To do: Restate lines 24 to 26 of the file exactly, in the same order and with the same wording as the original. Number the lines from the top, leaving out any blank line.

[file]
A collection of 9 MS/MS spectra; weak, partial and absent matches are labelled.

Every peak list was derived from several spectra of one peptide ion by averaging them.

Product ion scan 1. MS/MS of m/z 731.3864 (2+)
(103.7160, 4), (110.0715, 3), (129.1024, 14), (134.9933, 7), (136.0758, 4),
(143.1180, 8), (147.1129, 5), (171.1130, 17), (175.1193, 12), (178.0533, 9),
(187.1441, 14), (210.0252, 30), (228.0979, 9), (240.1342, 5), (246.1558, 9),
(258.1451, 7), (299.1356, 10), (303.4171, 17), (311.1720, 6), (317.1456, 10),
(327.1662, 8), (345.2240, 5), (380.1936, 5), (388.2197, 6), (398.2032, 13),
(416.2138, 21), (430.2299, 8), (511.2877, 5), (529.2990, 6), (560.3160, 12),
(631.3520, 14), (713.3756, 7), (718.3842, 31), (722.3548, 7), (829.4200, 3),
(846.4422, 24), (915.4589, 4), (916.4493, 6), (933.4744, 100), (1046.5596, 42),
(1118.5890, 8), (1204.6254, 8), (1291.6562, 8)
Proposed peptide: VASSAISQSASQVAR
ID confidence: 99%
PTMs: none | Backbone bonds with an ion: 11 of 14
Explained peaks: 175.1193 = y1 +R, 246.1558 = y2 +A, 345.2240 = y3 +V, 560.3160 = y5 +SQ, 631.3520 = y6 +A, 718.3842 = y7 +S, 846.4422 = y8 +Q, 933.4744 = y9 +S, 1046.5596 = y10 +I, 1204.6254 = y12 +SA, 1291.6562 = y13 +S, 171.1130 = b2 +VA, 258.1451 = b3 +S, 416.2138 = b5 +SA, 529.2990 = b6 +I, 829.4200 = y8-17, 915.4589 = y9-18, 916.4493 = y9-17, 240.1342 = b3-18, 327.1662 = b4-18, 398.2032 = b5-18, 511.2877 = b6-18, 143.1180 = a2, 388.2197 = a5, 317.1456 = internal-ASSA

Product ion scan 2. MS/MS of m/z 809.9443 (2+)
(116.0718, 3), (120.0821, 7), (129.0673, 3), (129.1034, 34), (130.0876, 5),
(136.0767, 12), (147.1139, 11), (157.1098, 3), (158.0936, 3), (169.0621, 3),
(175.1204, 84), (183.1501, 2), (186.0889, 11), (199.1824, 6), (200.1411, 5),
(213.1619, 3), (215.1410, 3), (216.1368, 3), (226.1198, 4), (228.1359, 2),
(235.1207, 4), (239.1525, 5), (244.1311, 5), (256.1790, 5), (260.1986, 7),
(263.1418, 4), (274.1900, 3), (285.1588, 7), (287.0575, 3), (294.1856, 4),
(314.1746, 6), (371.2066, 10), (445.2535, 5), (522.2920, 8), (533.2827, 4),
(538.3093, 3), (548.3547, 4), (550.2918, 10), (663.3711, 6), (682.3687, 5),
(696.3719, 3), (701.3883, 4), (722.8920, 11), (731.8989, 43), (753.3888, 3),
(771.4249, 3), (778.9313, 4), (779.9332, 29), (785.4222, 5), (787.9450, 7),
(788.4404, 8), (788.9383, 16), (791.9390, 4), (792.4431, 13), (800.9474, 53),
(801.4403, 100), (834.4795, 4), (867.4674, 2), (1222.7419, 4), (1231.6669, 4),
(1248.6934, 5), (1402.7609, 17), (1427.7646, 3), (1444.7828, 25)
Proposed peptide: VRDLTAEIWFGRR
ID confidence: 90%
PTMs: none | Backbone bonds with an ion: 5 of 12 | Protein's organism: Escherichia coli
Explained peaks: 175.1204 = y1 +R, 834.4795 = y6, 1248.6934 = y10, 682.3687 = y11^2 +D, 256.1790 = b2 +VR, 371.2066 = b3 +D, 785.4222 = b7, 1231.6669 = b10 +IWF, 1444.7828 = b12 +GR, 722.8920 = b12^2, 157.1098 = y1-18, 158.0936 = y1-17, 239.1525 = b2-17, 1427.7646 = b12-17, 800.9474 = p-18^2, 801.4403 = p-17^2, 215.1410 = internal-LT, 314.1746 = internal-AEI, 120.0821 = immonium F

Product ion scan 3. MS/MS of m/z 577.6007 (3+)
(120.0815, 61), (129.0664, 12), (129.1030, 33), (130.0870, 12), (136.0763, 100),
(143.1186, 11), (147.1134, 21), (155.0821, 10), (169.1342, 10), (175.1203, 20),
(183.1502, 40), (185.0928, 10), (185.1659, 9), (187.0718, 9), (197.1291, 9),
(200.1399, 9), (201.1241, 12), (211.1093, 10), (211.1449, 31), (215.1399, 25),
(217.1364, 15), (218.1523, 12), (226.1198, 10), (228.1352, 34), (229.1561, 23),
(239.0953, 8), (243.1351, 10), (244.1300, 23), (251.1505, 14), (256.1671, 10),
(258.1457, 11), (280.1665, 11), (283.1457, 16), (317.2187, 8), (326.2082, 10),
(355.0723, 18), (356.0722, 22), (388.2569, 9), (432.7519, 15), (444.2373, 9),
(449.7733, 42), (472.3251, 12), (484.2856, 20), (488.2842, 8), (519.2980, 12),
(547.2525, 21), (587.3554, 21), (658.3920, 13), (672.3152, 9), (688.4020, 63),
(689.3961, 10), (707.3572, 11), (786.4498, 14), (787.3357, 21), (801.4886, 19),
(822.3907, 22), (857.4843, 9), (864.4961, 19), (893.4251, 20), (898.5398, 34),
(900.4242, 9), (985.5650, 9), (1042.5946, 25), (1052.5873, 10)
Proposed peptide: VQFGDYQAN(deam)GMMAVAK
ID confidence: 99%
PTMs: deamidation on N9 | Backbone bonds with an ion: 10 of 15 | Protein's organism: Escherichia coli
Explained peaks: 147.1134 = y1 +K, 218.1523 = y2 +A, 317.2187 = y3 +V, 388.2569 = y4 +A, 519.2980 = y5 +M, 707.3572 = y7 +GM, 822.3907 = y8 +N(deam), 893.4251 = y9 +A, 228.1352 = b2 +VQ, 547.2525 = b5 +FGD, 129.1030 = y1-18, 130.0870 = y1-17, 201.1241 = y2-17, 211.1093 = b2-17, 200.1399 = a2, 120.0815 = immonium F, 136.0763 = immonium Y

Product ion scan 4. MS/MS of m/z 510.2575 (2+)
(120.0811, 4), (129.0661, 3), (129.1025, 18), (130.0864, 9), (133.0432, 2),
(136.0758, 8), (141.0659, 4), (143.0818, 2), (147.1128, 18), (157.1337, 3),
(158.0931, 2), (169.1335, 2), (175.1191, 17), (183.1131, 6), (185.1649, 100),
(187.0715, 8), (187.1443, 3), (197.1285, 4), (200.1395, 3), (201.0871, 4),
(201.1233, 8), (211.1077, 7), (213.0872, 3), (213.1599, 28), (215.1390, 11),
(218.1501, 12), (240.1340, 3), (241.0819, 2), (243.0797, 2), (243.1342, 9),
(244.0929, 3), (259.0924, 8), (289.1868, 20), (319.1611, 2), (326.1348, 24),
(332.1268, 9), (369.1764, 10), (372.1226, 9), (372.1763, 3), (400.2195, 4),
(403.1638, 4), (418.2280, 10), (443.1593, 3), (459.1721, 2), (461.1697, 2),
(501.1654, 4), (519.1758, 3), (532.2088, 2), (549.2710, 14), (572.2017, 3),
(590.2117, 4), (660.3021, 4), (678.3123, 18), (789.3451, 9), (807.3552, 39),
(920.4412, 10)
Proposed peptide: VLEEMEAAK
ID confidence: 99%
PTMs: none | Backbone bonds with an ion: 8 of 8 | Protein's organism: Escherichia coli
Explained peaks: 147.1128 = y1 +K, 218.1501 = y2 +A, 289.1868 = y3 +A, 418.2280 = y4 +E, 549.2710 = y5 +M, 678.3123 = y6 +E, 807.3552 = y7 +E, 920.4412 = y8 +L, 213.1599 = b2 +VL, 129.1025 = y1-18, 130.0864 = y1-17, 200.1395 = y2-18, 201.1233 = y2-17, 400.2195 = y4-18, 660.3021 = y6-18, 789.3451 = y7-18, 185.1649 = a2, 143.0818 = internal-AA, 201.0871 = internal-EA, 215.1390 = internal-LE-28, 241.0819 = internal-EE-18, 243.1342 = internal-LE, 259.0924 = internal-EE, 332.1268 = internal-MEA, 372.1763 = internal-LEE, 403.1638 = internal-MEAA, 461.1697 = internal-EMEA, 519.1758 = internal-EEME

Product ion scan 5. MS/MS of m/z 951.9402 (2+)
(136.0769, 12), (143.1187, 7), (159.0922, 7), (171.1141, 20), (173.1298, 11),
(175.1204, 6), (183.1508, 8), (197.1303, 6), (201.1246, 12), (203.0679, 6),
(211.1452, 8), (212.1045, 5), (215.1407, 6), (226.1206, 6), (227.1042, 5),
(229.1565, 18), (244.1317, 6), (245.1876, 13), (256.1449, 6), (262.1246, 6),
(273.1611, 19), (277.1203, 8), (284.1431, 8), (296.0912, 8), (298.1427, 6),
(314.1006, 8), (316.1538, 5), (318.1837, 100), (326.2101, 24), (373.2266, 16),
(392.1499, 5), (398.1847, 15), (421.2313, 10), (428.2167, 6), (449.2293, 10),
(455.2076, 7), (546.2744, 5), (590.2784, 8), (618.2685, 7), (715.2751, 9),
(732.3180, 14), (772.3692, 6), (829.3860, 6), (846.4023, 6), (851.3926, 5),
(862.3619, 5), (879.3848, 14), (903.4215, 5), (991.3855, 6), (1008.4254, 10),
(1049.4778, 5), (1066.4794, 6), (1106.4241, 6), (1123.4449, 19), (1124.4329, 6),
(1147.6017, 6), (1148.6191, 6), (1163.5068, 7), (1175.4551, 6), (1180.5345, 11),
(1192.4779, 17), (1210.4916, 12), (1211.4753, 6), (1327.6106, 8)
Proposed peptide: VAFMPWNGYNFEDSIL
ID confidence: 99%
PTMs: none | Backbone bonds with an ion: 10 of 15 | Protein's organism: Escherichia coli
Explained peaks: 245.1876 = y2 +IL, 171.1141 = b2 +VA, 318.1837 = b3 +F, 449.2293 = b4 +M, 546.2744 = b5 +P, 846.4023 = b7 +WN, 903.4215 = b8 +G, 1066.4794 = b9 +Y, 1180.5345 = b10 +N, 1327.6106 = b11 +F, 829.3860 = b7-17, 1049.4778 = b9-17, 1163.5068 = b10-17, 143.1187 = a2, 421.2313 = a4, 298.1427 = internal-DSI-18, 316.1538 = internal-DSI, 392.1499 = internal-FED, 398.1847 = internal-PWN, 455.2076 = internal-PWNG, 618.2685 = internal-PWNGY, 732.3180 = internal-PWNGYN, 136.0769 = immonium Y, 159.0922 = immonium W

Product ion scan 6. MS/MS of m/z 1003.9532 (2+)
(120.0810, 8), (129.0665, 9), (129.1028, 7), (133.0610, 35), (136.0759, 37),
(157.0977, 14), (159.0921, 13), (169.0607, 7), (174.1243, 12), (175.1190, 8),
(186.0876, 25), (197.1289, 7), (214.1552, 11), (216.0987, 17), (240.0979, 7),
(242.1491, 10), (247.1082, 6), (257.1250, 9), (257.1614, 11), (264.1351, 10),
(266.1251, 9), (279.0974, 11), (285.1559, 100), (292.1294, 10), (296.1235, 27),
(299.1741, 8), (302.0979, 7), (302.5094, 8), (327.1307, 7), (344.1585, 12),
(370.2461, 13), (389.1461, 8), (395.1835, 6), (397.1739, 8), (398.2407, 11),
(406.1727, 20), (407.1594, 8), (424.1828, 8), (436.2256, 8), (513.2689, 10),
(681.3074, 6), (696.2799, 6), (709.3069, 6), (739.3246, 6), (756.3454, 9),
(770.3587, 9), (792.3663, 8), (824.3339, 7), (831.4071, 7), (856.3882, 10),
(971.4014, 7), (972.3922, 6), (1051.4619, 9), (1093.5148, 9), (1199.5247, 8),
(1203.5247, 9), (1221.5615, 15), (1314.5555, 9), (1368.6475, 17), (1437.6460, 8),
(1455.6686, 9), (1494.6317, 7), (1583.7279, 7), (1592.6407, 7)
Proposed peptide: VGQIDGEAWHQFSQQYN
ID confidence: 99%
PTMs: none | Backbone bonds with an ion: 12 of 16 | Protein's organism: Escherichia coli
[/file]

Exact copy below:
(314.1746, 6), (371.2066, 10), (445.2535, 5), (522.2920, 8), (533.2827, 4),
(538.3093, 3), (548.3547, 4), (550.2918, 10), (663.3711, 6), (682.3687, 5),
(696.3719, 3), (701.3883, 4), (722.8920, 11), (731.8989, 43), (753.3888, 3),